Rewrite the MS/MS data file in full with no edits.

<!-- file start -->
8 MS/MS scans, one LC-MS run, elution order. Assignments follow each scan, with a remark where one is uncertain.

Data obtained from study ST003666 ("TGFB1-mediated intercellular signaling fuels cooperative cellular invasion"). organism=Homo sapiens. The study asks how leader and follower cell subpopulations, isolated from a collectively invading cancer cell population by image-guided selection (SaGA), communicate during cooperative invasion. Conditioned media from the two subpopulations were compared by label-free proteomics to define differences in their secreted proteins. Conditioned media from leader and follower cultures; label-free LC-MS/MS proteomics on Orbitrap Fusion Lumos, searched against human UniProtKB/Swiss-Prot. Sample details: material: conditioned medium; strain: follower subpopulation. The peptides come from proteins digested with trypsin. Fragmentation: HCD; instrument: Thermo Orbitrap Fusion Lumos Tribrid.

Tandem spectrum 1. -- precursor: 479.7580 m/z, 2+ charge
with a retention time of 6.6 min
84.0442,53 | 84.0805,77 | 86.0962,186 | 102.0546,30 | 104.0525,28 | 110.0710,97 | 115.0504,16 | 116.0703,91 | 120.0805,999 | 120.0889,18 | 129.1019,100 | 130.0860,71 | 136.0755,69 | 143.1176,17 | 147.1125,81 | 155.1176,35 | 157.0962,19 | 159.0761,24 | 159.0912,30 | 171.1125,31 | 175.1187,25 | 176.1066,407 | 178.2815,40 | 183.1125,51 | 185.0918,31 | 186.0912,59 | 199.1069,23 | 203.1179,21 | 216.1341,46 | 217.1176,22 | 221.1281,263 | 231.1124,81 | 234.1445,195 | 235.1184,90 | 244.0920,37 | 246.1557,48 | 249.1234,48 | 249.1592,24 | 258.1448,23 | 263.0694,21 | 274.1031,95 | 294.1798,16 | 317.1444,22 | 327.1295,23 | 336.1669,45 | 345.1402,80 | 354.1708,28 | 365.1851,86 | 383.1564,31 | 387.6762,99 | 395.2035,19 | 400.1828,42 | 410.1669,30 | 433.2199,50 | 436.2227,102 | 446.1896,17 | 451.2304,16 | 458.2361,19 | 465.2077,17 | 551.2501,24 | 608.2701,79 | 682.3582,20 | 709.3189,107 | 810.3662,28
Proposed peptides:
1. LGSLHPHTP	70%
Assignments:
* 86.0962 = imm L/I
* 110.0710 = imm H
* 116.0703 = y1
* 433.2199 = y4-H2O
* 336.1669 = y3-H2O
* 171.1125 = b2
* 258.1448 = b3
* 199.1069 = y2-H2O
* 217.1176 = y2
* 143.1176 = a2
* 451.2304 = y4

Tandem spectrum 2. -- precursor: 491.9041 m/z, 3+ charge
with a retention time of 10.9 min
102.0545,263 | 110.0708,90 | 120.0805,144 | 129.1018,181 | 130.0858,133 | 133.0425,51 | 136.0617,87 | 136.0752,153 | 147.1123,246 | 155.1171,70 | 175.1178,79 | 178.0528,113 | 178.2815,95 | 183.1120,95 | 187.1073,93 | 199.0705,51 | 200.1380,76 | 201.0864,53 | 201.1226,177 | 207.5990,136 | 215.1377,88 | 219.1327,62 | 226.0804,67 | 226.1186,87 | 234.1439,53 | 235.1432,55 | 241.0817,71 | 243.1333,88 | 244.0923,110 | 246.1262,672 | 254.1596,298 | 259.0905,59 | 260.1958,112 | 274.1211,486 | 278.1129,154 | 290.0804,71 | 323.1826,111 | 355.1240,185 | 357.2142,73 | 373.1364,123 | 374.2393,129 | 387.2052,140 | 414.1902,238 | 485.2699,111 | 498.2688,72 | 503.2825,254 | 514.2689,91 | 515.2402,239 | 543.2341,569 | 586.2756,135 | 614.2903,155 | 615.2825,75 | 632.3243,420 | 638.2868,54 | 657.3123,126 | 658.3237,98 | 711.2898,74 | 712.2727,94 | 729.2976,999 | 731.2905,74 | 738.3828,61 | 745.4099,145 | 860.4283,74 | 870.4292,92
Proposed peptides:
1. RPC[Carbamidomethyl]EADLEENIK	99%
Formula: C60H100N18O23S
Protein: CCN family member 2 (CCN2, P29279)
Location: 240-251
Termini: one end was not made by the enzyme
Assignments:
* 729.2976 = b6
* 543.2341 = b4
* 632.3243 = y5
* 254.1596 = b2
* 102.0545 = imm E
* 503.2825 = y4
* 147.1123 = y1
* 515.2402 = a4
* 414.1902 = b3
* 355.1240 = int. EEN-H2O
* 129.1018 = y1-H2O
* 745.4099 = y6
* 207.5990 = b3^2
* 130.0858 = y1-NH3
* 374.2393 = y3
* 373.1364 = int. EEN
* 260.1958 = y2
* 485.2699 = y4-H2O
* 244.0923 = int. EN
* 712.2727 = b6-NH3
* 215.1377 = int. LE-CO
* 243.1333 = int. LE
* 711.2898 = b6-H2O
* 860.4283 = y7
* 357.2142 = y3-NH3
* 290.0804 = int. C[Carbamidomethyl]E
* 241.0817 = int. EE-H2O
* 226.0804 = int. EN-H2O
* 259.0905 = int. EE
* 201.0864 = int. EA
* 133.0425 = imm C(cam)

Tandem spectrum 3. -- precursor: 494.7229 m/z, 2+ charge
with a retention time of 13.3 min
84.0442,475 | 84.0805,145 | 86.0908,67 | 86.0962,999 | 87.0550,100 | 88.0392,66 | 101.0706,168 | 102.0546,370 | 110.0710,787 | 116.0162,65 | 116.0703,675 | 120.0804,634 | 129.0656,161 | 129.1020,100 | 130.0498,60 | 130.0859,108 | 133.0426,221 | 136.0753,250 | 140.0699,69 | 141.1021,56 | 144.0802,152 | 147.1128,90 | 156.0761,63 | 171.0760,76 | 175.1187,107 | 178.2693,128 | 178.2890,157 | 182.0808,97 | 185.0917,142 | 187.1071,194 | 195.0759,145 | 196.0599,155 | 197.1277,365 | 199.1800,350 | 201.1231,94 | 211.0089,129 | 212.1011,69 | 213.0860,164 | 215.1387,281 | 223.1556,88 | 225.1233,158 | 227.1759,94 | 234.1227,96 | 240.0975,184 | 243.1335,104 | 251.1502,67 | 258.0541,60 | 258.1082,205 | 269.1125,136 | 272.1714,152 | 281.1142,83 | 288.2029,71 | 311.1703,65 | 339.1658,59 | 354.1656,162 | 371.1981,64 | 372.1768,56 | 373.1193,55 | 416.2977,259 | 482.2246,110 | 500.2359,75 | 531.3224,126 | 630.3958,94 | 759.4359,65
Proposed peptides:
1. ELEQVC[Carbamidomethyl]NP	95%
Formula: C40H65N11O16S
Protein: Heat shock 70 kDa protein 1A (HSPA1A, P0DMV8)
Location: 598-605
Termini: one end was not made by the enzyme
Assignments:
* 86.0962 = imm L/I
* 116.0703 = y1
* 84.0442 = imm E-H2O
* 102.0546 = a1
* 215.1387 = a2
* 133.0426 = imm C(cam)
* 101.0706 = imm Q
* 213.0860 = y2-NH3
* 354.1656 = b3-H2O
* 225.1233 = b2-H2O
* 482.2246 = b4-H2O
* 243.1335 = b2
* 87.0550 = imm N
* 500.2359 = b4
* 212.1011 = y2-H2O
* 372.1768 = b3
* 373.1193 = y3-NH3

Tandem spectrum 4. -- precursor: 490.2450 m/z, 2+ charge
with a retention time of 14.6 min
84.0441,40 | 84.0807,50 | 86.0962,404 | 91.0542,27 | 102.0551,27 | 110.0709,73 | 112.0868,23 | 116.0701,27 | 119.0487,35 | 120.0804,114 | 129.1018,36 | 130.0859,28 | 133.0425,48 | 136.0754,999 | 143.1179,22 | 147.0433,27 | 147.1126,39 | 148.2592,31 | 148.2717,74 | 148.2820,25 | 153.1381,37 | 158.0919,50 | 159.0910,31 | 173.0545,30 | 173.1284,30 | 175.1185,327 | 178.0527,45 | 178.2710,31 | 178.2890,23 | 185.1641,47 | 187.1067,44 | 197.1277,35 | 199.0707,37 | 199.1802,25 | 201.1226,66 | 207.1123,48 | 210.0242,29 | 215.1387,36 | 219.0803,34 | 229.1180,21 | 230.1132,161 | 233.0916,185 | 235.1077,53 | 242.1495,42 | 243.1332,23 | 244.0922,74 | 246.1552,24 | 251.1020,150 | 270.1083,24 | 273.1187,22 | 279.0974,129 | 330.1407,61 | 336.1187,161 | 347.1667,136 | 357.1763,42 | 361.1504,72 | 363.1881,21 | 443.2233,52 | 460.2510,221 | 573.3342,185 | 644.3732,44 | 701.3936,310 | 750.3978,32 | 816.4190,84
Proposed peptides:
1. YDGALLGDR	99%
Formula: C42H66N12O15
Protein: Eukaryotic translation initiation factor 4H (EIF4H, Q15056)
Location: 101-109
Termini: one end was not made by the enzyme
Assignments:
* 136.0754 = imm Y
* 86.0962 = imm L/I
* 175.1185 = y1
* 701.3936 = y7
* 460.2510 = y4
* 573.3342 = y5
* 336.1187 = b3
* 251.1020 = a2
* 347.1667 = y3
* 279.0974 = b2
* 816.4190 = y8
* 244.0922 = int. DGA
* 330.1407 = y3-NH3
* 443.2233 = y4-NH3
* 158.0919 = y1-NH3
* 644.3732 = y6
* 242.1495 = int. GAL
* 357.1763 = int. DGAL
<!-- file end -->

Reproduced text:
8 MS/MS scans, one LC-MS run, elution order. Assignments follow each scan, with a remark where one is uncertain.

Data obtained from study ST003666 ("TGFB1-mediated intercellular signaling fuels cooperative cellular invasion"). organism=Homo sapiens. The study asks how leader and follower cell subpopulations, isolated from a collectively invading cancer cell population by image-guided selection (SaGA), communicate during cooperative invasion. Conditioned media from the two subpopulations were compared by label-free proteomics to define differences in their secreted proteins. Conditioned media from leader and follower cultures; label-free LC-MS/MS proteomics on Orbitrap Fusion Lumos, searched against human UniProtKB/Swiss-Prot. Sample details: material: conditioned medium; strain: follower subpopulation. The peptides come from proteins digested with trypsin. Fragmentation: HCD; instrument: Thermo Orbitrap Fusion Lumos Tribrid.

Tandem spectrum 1. -- precursor: 479.7580 m/z, 2+ charge
with a retention time of 6.6 min
84.0442,53 | 84.0805,77 | 86.0962,186 | 102.0546,30 | 104.0525,28 | 110.0710,97 | 115.0504,16 | 116.0703,91 | 120.0805,999 | 120.0889,18 | 129.1019,100 | 130.0860,71 | 136.0755,69 | 143.1176,17 | 147.1125,81 | 155.1176,35 | 157.0962,19 | 159.0761,24 | 159.0912,30 | 171.1125,31 | 175.1187,25 | 176.1066,407 | 178.2815,40 | 183.1125,51 | 185.0918,31 | 186.0912,59 | 199.1069,23 | 203.1179,21 | 216.1341,46 | 217.1176,22 | 221.1281,263 | 231.1124,81 | 234.1445,195 | 235.1184,90 | 244.0920,37 | 246.1557,48 | 249.1234,48 | 249.1592,24 | 258.1448,23 | 263.0694,21 | 274.1031,95 | 294.1798,16 | 317.1444,22 | 327.1295,23 | 336.1669,45 | 345.1402,80 | 354.1708,28 | 365.1851,86 | 383.1564,31 | 387.6762,99 | 395.2035,19 | 400.1828,42 | 410.1669,30 | 433.2199,50 | 436.2227,102 | 446.1896,17 | 451.2304,16 | 458.2361,19 | 465.2077,17 | 551.2501,24 | 608.2701,79 | 682.3582,20 | 709.3189,107 | 810.3662,28
Proposed peptides:
1. LGSLHPHTP	70%
Assignments:
* 86.0962 = imm L/I
* 110.0710 = imm H
* 116.0703 = y1
* 433.2199 = y4-H2O
* 336.1669 = y3-H2O
* 171.1125 = b2
* 258.1448 = b3
* 199.1069 = y2-H2O
* 217.1176 = y2
* 143.1176 = a2
* 451.2304 = y4

Tandem spectrum 2. -- precursor: 491.9041 m/z, 3+ charge
with a retention time of 10.9 min
102.0545,263 | 110.0708,90 | 120.0805,144 | 129.1018,181 | 130.0858,133 | 133.0425,51 | 136.0617,87 | 136.0752,153 | 147.1123,246 | 155.1171,70 | 175.1178,79 | 178.0528,113 | 178.2815,95 | 183.1120,95 | 187.1073,93 | 199.0705,51 | 200.1380,76 | 201.0864,53 | 201.1226,177 | 207.5990,136 | 215.1377,88 | 219.1327,62 | 226.0804,67 | 226.1186,87 | 234.1439,53 | 235.1432,55 | 241.0817,71 | 243.1333,88 | 244.0923,110 | 246.1262,672 | 254.1596,298 | 259.0905,59 | 260.1958,112 | 274.1211,486 | 278.1129,154 | 290.0804,71 | 323.1826,111 | 355.1240,185 | 357.2142,73 | 373.1364,123 | 374.2393,129 | 387.2052,140 | 414.1902,238 | 485.2699,111 | 498.2688,72 | 503.2825,254 | 514.2689,91 | 515.2402,239 | 543.2341,569 | 586.2756,135 | 614.2903,155 | 615.2825,75 | 632.3243,420 | 638.2868,54 | 657.3123,126 | 658.3237,98 | 711.2898,74 | 712.2727,94 | 729.2976,999 | 731.2905,74 | 738.3828,61 | 745.4099,145 | 860.4283,74 | 870.4292,92
Proposed peptides:
1. RPC[Carbamidomethyl]EADLEENIK	99%
Formula: C60H100N18O23S
Protein: CCN family member 2 (CCN2, P29279)
Location: 240-251
Termini: one end was not made by the enzyme
Assignments:
* 729.2976 = b6
* 543.2341 = b4
* 632.3243 = y5
* 254.1596 = b2
* 102.0545 = imm E
* 503.2825 = y4
* 147.1123 = y1
* 515.2402 = a4
* 414.1902 = b3
* 355.1240 = int. EEN-H2O
* 129.1018 = y1-H2O
* 745.4099 = y6
* 207.5990 = b3^2
* 130.0858 = y1-NH3
* 374.2393 = y3
* 373.1364 = int. EEN
* 260.1958 = y2
* 485.2699 = y4-H2O
* 244.0923 = int. EN
* 712.2727 = b6-NH3
* 215.1377 = int. LE-CO
* 243.1333 = int. LE
* 711.2898 = b6-H2O
* 860.4283 = y7
* 357.2142 = y3-NH3
* 290.0804 = int. C[Carbamidomethyl]E
* 241.0817 = int. EE-H2O
* 226.0804 = int. EN-H2O
* 259.0905 = int. EE
* 201.0864 = int. EA
* 133.0425 = imm C(cam)

Tandem spectrum 3. -- precursor: 494.7229 m/z, 2+ charge
with a retention time of 13.3 min
84.0442,475 | 84.0805,145 | 86.0908,67 | 86.0962,999 | 87.0550,100 | 88.0392,66 | 101.0706,168 | 102.0546,370 | 110.0710,787 | 116.0162,65 | 116.0703,675 | 120.0804,634 | 129.0656,161 | 129.1020,100 | 130.0498,60 | 130.0859,108 | 133.0426,221 | 136.0753,250 | 140.0699,69 | 141.1021,56 | 144.0802,152 | 147.1128,90 | 156.0761,63 | 171.0760,76 | 175.1187,107 | 178.2693,128 | 178.2890,157 | 182.0808,97 | 185.0917,142 | 187.1071,194 | 195.0759,145 | 196.0599,155 | 197.1277,365 | 199.1800,350 | 201.1231,94 | 211.0089,129 | 212.1011,69 | 213.0860,164 | 215.1387,281 | 223.1556,88 | 225.1233,158 | 227.1759,94 | 234.1227,96 | 240.0975,184 | 243.1335,104 | 251.1502,67 | 258.0541,60 | 258.1082,205 | 269.1125,136 | 272.1714,152 | 281.1142,83 | 288.2029,71 | 311.1703,65 | 339.1658,59 | 354.1656,162 | 371.1981,64 | 372.1768,56 | 373.1193,55 | 416.2977,259 | 482.2246,110 | 500.2359,75 | 531.3224,126 | 630.3958,94 | 759.4359,65
Proposed peptides:
1. ELEQVC[Carbamidomethyl]NP	95%
Formula: C40H65N11O16S
Protein: Heat shock 70 kDa protein 1A (HSPA1A, P0DMV8)
Location: 598-605
Termini: one end was not made by the enzyme
Assignments:
* 86.0962 = imm L/I
* 116.0703 = y1
* 84.0442 = imm E-H2O
* 102.0546 = a1
* 215.1387 = a2
* 133.0426 = imm C(cam)
* 101.0706 = imm Q
* 213.0860 = y2-NH3
* 354.1656 = b3-H2O
* 225.1233 = b2-H2O
* 482.2246 = b4-H2O
* 243.1335 = b2
* 87.0550 = imm N
* 500.2359 = b4
* 212.1011 = y2-H2O
* 372.1768 = b3
* 373.1193 = y3-NH3

Tandem spectrum 4. -- precursor: 490.2450 m/z, 2+ charge
with a retention time of 14.6 min
84.0441,40 | 84.0807,50 | 86.0962,404 | 91.0542,27 | 102.0551,27 | 110.0709,73 | 112.0868,23 | 116.0701,27 | 119.0487,35 | 120.0804,114 | 129.1018,36 | 130.0859,28 | 133.0425,48 | 136.0754,999 | 143.1179,22 | 147.0433,27 | 147.1126,39 | 148.2592,31 | 148.2717,74 | 148.2820,25 | 153.1381,37 | 158.0919,50 | 159.0910,31 | 173.0545,30 | 173.1284,30 | 175.1185,327 | 178.0527,45 | 178.2710,31 | 178.2890,23 | 185.1641,47 | 187.1067,44 | 197.1277,35 | 199.0707,37 | 199.1802,25 | 201.1226,66 | 207.1123,48 | 210.0242,29 | 215.1387,36 | 219.0803,34 | 229.1180,21 | 230.1132,161 | 233.0916,185 | 235.1077,53 | 242.1495,42 | 243.1332,23 | 244.0922,74 | 246.1552,24 | 251.1020,150 | 270.1083,24 | 273.1187,22 | 279.0974,129 | 330.1407,61 | 336.1187,161 | 347.1667,136 | 357.1763,42 | 361.1504,72 | 363.1881,21 | 443.2233,52 | 460.2510,221 | 573.3342,185 | 644.3732,44 | 701.3936,310 | 750.3978,32 | 816.4190,84
Proposed peptides:
1. YDGALLGDR	99%
Formula: C42H66N12O15
Protein: Eukaryotic translation initiation factor 4H (EIF4H, Q15056)
Location: 101-109
Termini: one end was not made by the enzyme
Assignments:
* 136.0754 = imm Y
* 86.0962 = imm L/I
* 175.1185 = y1
* 701.3936 = y7
* 460.2510 = y4
* 573.3342 = y5
* 336.1187 = b3
* 251.1020 = a2
* 347.1667 = y3
* 279.0974 = b2
* 816.4190 = y8
* 244.0922 = int. DGA
* 330.1407 = y3-NH3
* 443.2233 = y4-NH3
* 158.0919 = y1-NH3
* 644.3732 = y6
* 242.1495 = int. GAL
* 357.1763 = int. DGAL